A very rare complete album, and still in its original binding, of one of the scarcest nineteenth-century published collections of photographs. This copy offered for sale by the descendants of the original tea-merchant owner, Oliver Latham, who won this in a competition in Foo-Chow in April 1873, and whose house features in one of the photographs.
Thomson's fine photographs comprise an extensive pictorial record of the landscape, architecture, and people of China's Fukien province. The printer's records reveal that only 46 albums were produced, of which only 7 (including this one) have been located at the present time. The albums were published by subscription for the "foreign residents" of Foochow, primarily those involved in the tea-trade (Introduction, p.9). Foochow was established as a treaty port in the early 1840s, and became a thriving centre of trade following the Taiping Rebellion. By the late 1850s, it was one of the biggest ports in China and the world's largest tea-exporter. Thomson spent time during 1870 and 1871 travelling up the River Min from Fuzhou to Nanping, covering almost 160 miles, documenting the land and people. Upon Thomson's return to England in 1872, he personally supervised the layout and printing of all these albums.
The original owner, Oliver Latham, was born in Cork, Ireland, in 1841, the youngest of 14 children of William and Jane Latham, who had estates at Hamilton Abbey in Fethard and Ballysheehan in Co. Tipperary. Latham left Ireland on 2 June 1859 for China via London, sailing from London on 5 June on the ship Solent
, commanded and part-owned by his brother-in-law Martin Brooks and arriving in Shanghai in October. In November 1859 Brooks found Latham an appoinment with John Forster of Foo-Chow, however Forster had already engaged another clerk and found Latham a position with the tea merchants Fussell and Co. as Fussell's assistant, with whom he worked until Fussell's sudden death (aged 39) in 1867. Latham then became a tea broker and for some years led a sociable life in Foo-Chow among the other European residents; at some time he entered into a tea-growing partnership with Charles Skerrett Rogers and married Rogers' sister Janie in Dublin in March 1874. Later that year he returned to Foo-Chow with his wife, but did not stay long and by 1881 they had moved to London where he is recorded as an "East Indian China Merchant." Latham died in Ireland in 1884 at his father-in-law's house near Dublin. A manuscript note in ink beneath photograph no.12 reads "House of Oliver Latham overlooking River Min - Foochow 1873"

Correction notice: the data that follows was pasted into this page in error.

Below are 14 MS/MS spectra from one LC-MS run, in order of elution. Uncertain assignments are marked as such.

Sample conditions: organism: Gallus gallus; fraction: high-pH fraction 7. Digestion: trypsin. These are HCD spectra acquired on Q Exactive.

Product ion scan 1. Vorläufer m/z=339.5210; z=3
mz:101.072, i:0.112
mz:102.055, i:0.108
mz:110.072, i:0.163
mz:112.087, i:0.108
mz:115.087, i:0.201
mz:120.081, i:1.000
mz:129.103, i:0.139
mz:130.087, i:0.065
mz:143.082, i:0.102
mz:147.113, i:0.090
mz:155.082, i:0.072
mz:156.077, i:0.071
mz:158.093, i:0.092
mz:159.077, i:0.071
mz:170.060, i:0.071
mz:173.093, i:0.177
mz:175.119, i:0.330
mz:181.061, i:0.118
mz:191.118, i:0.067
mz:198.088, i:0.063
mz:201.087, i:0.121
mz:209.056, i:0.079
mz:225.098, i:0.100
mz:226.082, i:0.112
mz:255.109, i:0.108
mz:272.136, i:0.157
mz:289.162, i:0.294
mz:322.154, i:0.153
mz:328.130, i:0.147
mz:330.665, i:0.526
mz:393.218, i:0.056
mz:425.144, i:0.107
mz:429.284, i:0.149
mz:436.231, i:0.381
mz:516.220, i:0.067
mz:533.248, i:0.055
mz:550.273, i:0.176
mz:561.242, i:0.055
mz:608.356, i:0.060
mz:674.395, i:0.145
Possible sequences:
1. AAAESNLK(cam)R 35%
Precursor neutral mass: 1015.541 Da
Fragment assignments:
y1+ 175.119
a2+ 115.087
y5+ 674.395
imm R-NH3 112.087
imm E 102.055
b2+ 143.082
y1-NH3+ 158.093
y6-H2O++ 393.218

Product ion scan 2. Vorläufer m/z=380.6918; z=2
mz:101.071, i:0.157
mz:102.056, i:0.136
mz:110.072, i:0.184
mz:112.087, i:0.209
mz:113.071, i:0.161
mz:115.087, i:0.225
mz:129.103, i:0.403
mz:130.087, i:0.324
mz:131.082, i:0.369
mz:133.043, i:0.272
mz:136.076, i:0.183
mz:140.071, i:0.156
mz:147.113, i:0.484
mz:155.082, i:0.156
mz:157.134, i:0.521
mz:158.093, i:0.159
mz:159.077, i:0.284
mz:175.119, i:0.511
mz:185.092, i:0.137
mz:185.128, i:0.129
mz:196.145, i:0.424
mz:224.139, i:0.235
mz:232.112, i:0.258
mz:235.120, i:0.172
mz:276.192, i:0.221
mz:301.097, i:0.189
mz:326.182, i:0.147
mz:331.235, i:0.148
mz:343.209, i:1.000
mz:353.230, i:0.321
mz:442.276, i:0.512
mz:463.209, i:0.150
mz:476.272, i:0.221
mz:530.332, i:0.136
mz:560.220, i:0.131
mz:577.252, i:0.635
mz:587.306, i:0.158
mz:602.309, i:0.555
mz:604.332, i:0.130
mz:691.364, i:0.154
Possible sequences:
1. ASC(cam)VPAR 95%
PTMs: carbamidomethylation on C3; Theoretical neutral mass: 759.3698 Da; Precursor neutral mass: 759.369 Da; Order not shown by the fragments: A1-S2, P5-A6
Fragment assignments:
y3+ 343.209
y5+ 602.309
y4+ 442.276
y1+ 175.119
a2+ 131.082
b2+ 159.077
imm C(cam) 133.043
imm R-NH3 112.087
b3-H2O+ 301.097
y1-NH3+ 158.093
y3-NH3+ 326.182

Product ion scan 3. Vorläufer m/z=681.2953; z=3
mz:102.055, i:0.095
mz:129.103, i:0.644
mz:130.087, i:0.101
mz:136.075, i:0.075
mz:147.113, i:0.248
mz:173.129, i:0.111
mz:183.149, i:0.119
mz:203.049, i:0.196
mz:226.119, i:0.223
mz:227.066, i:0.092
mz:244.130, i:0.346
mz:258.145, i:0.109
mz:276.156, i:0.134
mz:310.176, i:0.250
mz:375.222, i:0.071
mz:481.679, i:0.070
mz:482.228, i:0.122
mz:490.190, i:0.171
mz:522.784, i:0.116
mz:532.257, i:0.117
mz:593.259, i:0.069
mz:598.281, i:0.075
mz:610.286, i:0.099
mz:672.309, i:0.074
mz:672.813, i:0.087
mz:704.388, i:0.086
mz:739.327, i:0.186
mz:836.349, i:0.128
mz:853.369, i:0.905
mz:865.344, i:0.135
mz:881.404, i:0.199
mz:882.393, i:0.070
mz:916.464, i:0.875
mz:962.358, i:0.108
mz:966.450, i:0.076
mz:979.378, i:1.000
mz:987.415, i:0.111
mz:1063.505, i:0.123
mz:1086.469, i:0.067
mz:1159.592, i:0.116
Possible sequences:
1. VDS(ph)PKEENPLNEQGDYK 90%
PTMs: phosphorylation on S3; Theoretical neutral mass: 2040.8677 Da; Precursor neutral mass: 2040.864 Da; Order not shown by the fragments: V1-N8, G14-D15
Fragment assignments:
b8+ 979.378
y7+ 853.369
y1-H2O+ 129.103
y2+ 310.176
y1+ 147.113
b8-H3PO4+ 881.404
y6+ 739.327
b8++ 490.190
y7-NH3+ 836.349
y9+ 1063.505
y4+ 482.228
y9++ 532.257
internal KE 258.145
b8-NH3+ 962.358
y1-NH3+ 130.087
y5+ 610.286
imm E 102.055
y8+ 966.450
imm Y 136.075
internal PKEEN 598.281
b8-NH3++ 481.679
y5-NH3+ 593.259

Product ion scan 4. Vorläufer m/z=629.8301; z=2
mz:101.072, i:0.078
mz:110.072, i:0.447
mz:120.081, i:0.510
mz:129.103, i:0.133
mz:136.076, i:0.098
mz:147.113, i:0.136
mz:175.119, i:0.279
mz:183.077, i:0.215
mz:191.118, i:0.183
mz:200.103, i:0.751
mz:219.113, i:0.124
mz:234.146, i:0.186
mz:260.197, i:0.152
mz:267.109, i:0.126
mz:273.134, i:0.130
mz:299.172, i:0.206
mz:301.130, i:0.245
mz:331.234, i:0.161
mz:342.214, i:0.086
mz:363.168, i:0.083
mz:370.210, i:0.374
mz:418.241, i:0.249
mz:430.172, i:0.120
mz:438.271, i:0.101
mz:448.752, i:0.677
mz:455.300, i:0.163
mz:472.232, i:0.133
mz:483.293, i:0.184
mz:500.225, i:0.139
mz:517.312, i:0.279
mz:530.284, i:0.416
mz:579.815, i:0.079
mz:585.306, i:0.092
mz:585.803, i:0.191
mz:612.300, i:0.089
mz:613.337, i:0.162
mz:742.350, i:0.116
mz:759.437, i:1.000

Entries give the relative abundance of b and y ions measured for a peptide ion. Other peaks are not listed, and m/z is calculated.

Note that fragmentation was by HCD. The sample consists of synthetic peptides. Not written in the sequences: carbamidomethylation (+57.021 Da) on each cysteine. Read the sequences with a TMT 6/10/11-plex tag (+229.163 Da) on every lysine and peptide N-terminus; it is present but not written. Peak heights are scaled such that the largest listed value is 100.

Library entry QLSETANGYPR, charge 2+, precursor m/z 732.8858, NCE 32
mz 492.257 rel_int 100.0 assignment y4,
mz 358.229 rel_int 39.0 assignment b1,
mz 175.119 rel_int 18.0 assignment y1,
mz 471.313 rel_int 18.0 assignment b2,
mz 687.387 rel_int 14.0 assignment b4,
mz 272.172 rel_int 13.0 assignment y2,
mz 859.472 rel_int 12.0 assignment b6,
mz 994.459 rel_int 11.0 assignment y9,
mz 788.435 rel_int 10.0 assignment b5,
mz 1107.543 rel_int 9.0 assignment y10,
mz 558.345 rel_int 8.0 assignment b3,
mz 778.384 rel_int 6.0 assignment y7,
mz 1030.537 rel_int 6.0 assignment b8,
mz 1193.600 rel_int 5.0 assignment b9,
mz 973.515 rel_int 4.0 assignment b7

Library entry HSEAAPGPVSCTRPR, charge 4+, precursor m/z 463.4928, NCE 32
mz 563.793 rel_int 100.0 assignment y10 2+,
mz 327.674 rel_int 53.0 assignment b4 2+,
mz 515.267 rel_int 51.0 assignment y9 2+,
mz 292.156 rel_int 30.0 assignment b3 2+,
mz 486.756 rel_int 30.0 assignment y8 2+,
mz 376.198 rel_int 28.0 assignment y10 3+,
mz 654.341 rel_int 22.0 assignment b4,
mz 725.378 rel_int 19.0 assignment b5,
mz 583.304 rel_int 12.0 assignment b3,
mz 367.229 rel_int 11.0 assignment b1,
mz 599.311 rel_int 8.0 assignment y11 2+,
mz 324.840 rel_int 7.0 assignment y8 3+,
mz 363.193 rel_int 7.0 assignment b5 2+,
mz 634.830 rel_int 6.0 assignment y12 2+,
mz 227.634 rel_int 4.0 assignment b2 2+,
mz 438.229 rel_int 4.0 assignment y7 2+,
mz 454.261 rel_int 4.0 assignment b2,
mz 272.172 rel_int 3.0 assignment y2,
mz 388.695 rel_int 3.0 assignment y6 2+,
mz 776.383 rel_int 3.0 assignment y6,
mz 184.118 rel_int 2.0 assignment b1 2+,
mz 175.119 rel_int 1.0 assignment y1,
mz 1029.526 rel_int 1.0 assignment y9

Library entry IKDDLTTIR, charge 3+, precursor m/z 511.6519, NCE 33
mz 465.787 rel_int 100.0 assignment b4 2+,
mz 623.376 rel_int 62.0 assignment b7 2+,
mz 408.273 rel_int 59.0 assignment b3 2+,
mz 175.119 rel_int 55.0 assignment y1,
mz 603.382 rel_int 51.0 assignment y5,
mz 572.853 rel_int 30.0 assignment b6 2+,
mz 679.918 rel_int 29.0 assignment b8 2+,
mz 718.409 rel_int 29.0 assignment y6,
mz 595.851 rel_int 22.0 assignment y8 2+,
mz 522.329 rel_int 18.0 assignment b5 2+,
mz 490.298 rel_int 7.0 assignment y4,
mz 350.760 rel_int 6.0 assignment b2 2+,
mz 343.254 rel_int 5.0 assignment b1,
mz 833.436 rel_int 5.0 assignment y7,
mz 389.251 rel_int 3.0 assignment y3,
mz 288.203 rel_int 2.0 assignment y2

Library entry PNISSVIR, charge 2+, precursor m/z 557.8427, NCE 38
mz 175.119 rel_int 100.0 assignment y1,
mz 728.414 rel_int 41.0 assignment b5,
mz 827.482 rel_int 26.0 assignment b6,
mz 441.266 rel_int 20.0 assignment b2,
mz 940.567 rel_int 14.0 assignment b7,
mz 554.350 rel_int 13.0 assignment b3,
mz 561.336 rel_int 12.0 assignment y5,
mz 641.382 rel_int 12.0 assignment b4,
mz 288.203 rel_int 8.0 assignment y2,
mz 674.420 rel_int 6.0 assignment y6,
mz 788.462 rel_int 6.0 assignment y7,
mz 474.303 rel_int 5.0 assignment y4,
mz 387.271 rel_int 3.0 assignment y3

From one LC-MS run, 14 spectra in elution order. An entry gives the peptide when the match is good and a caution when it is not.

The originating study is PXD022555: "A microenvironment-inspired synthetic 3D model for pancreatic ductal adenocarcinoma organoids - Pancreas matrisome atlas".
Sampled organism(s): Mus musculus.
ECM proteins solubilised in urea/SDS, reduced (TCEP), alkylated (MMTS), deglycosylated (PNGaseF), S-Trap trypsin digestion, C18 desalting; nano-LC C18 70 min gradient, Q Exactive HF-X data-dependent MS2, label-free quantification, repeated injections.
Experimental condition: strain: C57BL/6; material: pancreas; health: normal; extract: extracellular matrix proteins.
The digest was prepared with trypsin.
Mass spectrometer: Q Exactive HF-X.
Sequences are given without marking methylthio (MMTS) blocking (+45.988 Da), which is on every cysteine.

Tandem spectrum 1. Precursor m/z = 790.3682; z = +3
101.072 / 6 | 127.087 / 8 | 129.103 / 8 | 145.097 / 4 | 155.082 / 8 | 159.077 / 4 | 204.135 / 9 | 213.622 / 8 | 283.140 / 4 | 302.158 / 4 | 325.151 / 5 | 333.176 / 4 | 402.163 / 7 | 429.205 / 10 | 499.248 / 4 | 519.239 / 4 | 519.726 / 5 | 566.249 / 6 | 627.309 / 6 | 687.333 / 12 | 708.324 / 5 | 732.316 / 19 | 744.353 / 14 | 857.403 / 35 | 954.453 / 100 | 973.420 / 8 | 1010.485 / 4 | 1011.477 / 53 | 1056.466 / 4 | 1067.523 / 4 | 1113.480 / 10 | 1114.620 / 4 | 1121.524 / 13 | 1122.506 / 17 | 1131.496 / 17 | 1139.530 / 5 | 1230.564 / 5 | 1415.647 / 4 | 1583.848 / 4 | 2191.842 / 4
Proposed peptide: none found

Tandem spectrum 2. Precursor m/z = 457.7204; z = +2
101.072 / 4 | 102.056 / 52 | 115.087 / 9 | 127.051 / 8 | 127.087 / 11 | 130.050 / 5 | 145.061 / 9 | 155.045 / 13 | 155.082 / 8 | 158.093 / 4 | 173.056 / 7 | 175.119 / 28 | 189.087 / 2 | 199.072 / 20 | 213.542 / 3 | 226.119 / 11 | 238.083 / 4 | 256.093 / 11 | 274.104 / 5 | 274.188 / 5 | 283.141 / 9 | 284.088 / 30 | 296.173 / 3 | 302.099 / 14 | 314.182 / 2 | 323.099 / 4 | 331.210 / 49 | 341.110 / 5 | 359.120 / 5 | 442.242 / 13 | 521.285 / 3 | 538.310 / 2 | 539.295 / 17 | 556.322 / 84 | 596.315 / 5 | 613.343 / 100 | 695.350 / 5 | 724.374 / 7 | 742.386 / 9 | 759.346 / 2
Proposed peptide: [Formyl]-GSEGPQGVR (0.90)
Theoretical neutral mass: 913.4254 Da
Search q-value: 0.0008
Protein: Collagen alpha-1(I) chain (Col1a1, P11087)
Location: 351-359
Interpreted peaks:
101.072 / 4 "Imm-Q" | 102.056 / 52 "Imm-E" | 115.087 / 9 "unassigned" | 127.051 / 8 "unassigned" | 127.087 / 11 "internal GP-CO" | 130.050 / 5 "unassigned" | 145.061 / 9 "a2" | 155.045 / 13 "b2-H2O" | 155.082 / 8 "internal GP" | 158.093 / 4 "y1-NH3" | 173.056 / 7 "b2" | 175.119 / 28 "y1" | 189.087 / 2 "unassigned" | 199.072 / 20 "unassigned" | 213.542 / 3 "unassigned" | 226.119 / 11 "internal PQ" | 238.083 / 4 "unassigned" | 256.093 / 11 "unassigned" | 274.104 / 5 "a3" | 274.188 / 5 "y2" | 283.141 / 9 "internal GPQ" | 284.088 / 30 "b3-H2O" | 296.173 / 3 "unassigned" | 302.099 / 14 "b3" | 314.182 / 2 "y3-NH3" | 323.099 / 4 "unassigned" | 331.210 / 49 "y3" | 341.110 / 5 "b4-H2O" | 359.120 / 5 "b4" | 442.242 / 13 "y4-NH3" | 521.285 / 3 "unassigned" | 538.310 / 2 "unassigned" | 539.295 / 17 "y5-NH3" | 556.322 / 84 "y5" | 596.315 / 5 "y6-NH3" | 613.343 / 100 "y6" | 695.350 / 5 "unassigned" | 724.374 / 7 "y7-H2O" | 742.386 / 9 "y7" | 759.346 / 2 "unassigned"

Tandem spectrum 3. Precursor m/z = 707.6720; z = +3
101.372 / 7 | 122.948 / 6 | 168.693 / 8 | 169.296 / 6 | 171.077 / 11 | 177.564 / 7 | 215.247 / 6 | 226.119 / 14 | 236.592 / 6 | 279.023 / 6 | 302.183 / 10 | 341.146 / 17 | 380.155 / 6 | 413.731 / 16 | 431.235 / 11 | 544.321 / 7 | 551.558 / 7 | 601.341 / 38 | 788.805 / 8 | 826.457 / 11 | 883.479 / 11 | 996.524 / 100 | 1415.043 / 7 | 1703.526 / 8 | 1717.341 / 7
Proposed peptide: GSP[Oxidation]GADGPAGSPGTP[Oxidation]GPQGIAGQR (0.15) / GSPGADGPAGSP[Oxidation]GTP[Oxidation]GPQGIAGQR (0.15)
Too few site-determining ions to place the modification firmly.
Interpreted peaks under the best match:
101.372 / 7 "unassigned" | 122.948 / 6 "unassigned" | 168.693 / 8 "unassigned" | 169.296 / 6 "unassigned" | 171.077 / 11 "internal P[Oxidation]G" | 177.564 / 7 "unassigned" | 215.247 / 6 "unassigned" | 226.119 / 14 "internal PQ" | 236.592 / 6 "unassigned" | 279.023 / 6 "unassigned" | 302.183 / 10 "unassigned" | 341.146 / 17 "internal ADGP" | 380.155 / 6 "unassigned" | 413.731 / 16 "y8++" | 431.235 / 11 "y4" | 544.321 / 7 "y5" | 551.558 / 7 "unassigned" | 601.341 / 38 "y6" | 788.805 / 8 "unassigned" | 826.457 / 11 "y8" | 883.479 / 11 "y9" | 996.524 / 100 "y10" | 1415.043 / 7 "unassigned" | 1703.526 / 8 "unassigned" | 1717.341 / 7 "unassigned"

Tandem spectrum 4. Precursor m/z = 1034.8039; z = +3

The 11 competitors, listed on the title page of this album, for "Sheppard's Pigeon Match" at Foochow on 22nd April 1873 are named as follows: Tennant, Drought, Head, Paterson, Odell, Greig, Daly, A.H.Phipps, Reeves, Sheppard and Latham.
These men have nearly all been identified by consulting The Chronicle & Directory for China, Japan, & the Philippines, for the year 1872, (Hongkong: Daily Press office, [c.1872])
H.P. Tennant, (Gibb, Livingston & Co.), tea inspector, Foochow
J.A.H. Drought (Westail, Galton & Co.), clerk, Foochow
A. Head, pilot, Foochow
W. Paterson (Jardine, Matheson & Co.), agent, Foochow
W.L. Odell or John Odell, (Bull, Purdon & Co.), clerks, Foochow
M.W. Greig (John Silverlock & Co.), tea inspector, Foochow
Daly (In this 1872 directory there are no Dalys listed at Foochow and only two elsewhere: M. Daly (Aug. Heard & Co.), clerk, Queen’s Road and S. Daly, broker, Shanghai)
A.H. Phipps: possibly: A.L. Phipps (Phipps, Hickling & Co.), merchant, Foochow; there was also a an H.G. Phipps, clerk in Foochow)
W.M. Reeves (Westall, Galton & Co.) tea inspector, Foochow (listed as absent in 1872)
E. Sheppard (Russell & Co.), clerk, Foochow
Oliver Latham, exchange broker, Foochow